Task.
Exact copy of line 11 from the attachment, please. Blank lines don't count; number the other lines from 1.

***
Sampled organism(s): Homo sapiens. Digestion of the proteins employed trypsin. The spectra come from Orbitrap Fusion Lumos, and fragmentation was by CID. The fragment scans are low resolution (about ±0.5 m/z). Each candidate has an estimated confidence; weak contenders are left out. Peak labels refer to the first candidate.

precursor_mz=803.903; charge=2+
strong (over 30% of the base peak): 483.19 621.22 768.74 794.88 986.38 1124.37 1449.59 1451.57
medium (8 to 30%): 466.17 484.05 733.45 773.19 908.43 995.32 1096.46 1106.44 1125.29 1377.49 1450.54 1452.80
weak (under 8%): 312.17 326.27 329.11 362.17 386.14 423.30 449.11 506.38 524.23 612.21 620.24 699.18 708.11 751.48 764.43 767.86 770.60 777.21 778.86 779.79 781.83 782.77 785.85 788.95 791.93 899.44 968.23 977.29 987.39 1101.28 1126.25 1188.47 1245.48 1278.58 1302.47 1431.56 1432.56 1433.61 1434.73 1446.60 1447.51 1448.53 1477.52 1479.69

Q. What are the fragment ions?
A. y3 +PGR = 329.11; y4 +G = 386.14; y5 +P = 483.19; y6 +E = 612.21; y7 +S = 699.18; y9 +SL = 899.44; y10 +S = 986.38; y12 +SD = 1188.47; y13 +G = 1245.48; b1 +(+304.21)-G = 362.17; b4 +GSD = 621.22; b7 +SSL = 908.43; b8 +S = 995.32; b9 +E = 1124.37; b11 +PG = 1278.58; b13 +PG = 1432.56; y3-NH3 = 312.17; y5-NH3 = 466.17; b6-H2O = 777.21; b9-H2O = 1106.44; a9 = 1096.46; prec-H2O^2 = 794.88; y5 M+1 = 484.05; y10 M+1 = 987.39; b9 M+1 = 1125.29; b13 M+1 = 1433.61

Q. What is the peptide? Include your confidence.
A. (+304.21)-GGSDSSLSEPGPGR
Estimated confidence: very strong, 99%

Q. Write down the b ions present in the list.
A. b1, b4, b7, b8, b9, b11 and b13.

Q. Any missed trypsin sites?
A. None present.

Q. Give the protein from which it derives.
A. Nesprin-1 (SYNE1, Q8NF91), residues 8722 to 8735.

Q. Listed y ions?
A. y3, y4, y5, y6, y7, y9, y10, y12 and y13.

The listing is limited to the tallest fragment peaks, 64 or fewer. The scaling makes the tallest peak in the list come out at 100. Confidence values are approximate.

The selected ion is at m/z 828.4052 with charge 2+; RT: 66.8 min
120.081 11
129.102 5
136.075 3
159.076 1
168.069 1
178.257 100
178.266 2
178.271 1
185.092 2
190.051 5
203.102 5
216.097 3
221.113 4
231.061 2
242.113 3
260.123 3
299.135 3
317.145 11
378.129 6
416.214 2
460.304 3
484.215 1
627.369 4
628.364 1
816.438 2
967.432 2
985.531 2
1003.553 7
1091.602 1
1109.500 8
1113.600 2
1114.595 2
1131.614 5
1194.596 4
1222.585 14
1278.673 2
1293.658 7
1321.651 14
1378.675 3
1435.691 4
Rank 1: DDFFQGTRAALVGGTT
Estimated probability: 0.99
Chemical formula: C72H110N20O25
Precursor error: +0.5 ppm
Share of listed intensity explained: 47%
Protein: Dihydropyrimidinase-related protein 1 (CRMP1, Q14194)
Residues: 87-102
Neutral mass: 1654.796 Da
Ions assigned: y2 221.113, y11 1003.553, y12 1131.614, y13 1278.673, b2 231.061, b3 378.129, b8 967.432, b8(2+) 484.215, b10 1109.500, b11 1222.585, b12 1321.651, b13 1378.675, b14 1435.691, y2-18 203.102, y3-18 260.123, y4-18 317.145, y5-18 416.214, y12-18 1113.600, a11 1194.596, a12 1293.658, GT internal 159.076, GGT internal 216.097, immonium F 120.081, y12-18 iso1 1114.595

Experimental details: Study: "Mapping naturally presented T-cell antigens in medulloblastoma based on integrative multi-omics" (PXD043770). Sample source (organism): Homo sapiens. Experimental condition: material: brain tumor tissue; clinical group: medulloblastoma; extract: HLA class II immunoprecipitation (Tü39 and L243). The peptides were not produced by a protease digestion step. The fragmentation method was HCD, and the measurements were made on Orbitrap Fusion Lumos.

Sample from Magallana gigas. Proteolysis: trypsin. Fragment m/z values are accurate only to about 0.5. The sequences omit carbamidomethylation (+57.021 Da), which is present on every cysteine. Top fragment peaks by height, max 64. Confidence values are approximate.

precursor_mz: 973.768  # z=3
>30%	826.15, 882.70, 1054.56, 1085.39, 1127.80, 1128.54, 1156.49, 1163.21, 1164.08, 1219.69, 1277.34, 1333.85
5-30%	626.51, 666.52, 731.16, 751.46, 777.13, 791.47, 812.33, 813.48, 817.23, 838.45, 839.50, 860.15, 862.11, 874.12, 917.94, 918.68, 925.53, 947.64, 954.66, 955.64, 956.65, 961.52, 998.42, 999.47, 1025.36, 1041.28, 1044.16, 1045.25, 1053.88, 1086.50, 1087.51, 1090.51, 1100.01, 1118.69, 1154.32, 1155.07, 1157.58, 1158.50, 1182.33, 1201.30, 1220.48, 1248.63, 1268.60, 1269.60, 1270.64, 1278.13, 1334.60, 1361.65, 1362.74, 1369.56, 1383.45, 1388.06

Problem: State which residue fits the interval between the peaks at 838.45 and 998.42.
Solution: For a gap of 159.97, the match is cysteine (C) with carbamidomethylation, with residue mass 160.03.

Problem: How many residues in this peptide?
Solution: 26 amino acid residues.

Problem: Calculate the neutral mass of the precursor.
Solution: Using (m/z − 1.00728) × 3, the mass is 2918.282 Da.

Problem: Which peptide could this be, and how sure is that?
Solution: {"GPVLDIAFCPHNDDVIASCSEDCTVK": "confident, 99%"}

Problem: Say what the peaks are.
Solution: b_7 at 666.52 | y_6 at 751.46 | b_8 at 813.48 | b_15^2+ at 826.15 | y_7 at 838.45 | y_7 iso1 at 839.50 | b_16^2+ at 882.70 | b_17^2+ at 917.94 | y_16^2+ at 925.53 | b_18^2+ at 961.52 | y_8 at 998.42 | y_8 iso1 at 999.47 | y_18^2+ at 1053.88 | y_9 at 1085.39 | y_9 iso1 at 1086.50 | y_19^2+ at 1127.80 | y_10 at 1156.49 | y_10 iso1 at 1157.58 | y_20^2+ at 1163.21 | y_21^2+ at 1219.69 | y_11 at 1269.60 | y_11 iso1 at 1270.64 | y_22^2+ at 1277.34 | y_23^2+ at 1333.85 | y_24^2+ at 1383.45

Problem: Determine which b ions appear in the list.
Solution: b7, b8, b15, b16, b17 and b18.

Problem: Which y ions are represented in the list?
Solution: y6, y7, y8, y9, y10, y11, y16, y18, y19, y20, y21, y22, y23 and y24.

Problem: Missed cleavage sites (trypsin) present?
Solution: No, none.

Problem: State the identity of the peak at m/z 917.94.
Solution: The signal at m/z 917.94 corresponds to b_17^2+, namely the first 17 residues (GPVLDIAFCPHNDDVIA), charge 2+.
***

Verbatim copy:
Q. Write down the b ions present in the list.